According to Jackie Chan, when he and Jet Li shot their fight together, they found it relaxing and easy: "I have not worked with someone whom I'm comfortable with, in terms of movements, rhythm and natural reactions, in the last ten years. I have done many fight scenes with others, but there were usually more than ten takes, which is a waste of time, as the person may forget his moves and unnecessary injuries. When I fought with Jet, our actions were quick. We also didn't have to do the same stunt over twenty times."
The characters were mostly taken from Chinese mythology and adventure pulps. Lu Yan is a famous Taoist Saint (he is better known as Lü Dongbin, one of the Eight Immortals referenced in Jackie Chan's Drunken Master films). The Jade Emperor is the ruler of the Heavens in Chinese myth. The Monkey King is from a 16th Century fantasy epic by Wu Cheng En. Golden Sparrow was the name of the character played by Cheng Pei Pei in a number of Shaw Bros films, like Da zui xia (1966). The White Haired Demoness is the anti-heroine of a pulp novel by Liang Yusheng (filmed twice) with the same title.
This movie marked the very first collaboration between martial arts masters Jet Li and Jackie Chan. However, Chan has said he did not consider this film to be "*The* Jackie Chan-Jet Li film," as neither of them had anything to do with directing, producing or choreographing.
The film was based on the Chinese epic story "Journey to the West," a fictionalized account of the legends around the Buddhist monk Tang Sanzhuang's pilgrimage to India during the Tang dynasty, in order to obtain Buddhist scriptures. Many programs have been based on this tale, such as television show Saiyûki (1978), and Anime series Dragon Ball Z (1996) held a few loose facts from the same story.
Before filming began, the entire cast did a costume fitting and a script read-through. Certain dialogues were altered to suit the different actors' English speaking abilities, since the majority of the cast had English as their second language.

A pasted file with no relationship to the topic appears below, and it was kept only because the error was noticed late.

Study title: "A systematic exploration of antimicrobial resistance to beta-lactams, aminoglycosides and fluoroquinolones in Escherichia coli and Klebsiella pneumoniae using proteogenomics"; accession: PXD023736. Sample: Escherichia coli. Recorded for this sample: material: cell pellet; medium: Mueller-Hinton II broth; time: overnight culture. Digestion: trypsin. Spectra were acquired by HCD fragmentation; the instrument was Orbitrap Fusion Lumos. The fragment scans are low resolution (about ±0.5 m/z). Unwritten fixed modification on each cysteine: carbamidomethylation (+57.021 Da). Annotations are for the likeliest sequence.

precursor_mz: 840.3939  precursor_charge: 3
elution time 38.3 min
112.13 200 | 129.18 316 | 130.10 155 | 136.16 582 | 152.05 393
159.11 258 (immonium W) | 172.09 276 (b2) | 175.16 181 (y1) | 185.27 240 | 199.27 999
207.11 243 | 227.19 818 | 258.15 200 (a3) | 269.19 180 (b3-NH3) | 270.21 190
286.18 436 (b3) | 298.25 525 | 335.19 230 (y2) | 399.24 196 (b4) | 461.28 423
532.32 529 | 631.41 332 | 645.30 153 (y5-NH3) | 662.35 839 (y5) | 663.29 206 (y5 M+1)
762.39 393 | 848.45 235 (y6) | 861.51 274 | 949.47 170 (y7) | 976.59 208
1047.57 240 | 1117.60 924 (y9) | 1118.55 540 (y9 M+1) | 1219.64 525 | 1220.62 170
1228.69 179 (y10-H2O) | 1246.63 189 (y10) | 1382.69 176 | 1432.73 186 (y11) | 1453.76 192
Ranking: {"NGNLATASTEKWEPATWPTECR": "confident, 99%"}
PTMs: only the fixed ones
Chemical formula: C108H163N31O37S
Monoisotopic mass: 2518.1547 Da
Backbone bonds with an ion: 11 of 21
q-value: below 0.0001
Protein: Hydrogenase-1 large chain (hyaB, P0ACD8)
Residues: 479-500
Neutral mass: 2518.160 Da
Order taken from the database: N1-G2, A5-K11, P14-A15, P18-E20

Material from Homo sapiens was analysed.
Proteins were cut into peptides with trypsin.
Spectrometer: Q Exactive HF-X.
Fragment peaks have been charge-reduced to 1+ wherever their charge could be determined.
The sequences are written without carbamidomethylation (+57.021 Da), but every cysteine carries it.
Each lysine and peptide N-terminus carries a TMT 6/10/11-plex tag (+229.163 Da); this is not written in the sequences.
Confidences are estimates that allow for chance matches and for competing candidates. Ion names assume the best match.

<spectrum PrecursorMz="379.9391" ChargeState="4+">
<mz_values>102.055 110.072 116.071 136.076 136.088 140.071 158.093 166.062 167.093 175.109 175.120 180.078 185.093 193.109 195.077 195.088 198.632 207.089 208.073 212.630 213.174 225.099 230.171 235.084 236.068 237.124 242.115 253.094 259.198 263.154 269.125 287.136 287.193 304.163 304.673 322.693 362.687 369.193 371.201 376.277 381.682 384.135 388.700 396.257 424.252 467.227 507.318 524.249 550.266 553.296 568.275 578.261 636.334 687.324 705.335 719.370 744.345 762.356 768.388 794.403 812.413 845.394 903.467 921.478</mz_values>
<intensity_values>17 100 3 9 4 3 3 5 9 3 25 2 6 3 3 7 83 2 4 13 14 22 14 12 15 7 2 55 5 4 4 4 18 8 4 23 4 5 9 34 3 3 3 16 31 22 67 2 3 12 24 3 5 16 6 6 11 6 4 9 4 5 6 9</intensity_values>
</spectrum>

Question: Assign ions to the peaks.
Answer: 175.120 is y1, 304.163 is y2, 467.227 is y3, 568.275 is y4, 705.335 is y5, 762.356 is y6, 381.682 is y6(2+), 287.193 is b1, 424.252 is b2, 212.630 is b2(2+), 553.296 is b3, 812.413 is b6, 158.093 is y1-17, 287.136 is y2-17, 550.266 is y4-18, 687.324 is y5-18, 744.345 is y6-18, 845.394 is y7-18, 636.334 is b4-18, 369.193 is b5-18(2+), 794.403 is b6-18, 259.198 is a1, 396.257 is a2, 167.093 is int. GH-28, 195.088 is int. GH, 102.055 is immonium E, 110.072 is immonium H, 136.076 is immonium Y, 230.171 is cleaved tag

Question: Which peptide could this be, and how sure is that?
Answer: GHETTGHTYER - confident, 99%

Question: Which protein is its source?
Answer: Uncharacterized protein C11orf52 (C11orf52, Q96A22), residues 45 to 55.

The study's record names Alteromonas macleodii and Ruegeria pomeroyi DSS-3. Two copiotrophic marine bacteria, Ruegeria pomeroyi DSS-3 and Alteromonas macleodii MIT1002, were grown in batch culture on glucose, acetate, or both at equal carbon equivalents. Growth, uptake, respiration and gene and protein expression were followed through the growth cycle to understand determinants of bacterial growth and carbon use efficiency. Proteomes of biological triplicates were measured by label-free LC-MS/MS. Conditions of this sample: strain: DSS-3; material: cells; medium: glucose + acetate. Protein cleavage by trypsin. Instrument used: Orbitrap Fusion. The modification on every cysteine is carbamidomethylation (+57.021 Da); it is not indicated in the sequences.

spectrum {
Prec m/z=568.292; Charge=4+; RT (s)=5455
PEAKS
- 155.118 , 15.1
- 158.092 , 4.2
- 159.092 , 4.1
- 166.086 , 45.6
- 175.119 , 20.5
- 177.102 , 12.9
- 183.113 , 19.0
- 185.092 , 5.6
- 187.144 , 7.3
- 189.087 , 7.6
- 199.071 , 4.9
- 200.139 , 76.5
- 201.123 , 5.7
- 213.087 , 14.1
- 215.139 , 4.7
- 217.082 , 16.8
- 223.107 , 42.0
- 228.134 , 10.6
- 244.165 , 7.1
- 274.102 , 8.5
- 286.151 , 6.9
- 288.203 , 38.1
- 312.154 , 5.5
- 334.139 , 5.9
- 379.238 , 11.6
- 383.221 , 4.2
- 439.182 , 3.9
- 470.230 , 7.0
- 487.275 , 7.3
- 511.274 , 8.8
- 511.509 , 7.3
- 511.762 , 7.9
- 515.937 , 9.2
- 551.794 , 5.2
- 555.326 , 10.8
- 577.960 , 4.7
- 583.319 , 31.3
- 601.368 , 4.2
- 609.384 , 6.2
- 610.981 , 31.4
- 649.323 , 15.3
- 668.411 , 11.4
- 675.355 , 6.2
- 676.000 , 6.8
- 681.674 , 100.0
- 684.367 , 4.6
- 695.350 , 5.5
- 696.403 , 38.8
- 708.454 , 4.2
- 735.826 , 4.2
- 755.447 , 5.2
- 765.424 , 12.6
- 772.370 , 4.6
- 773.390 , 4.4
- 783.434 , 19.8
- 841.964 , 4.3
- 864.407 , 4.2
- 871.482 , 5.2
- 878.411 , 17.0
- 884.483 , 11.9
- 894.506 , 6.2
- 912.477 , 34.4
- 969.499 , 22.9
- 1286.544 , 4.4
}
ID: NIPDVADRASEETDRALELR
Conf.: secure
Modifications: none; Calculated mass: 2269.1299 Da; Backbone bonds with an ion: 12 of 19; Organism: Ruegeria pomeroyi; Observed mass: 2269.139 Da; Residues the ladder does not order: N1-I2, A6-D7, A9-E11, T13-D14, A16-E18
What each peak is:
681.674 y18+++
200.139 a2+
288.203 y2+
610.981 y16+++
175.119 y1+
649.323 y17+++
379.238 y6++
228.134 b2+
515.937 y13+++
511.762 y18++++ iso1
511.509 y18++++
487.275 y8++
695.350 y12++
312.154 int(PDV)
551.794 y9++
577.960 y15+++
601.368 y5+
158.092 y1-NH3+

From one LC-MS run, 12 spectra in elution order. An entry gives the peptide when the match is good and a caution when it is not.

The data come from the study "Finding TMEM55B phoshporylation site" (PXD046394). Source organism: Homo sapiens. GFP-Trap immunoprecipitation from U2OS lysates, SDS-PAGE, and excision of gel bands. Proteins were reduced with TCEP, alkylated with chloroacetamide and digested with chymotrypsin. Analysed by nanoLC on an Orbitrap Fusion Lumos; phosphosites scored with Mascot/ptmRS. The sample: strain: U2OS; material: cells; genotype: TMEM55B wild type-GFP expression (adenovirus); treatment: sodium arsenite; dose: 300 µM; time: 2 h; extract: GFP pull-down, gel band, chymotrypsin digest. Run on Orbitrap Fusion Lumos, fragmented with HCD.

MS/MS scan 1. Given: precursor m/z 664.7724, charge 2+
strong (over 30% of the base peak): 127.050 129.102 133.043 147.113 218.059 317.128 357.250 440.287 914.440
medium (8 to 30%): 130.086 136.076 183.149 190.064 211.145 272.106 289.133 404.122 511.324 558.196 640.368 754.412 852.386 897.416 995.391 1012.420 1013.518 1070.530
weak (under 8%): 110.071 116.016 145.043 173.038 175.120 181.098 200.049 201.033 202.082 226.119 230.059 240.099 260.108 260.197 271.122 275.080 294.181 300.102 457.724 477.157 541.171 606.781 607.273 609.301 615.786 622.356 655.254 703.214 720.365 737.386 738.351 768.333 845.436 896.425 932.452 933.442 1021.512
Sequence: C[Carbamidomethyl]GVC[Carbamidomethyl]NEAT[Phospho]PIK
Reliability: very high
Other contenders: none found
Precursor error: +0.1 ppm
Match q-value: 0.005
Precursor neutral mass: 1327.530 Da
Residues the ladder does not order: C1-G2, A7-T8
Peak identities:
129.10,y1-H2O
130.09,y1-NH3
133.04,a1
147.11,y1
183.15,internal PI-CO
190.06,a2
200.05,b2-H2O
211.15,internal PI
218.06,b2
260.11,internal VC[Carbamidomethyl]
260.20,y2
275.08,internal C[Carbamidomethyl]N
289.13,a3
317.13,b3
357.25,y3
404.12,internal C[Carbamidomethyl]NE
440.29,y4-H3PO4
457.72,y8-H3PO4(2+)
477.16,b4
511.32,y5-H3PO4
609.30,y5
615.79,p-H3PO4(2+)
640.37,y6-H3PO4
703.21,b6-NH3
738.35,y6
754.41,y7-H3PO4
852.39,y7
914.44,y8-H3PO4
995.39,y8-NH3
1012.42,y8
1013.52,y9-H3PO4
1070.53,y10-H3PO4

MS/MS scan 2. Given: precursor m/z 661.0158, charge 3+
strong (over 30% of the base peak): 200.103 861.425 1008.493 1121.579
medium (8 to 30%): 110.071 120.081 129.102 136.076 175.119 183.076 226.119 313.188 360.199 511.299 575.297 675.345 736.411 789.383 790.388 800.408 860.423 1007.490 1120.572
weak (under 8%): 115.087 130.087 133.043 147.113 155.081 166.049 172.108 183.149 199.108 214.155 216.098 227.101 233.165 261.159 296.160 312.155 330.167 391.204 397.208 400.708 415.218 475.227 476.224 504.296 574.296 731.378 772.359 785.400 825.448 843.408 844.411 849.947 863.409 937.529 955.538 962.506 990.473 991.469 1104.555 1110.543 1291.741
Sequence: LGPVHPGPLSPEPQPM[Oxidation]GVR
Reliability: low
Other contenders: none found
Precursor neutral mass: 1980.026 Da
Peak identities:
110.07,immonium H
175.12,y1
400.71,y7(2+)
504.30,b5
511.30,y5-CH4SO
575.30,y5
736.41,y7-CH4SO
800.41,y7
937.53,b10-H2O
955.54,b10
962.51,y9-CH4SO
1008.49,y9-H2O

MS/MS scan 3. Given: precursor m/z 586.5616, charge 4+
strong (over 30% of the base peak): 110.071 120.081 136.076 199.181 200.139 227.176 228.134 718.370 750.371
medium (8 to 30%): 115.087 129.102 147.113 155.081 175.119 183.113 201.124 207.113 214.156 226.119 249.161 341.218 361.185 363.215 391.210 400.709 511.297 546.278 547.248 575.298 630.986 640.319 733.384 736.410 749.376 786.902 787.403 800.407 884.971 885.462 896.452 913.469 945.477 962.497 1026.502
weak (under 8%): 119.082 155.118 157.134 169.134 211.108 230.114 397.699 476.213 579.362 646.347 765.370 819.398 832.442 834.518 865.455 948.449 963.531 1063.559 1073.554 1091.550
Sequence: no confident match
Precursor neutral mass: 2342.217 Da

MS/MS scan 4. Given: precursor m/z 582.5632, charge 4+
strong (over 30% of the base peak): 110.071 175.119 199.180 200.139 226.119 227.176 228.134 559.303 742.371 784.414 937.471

Early in the film, the character Jason finds the DVD Guangdong shi hu xing yi wu xi (1980) in Hop's pawn shop. "The Ten Tigers of Kwangtung" (English title) is often regarded by martial arts film experts as the ultimate Shaw Brothers martial arts film, because it featured a star-studded cast of legendary martial arts actors, including Ti Lung, Alexander Fu Sheng, and major and supporting actors from The Venom Mob (which includes all six principle actors from The Five Venoms). The film also featured a younger generation of Shaw Brothers actors, and was meant as a way to "pass the torch" from then-veteran Shaw Brothers actors to the new generation of actors. The Shaw Brothers Creative Group films rarely featured so many star actors in one film, and "The Ten Tigers of Kwangtung" was one of the few films to do so.
Jet Li worked with John Fusco on the screenplay and said, "He is a superb screenwriter and has been learning Chinese martial arts for more than ten years. He has roughly put across in the film some of my basic understanding of martial arts and principles of Buddhism."
At first, the original theatrical trailer revealed the overall story of Jason Tripitikas (Michael Angarano) being the central character that unites The Monkey King (Jet Li) and Lu Yan (Jackie Chan) as side characters during his adventure. Fan reaction and feedback was so negative to this reveal that a new trailer was hastily edited that focused only on Jet Li and Jackie Chan's character interactions, with no mentions of Michael Angarano, in the hopes that fans would not focus so negatively on the pair's supportive roles for the film.
When the time came to film the cherry blossom scene, the filmmakers were horrified to find the all the plants had gone bare in the meantime. The crew was ordered to glue thousands of fake blossoms to the branches.
The trivia item below may give away important plot points.
In the beginning, when Jason is looking through Hop's DVDs, the song playing in the background is sung by a woman longing for someone to return. The movie contains themes of returning, primarily with Jason wanting to return home (but also needing to return a staff so that The Monkey King can return to the living).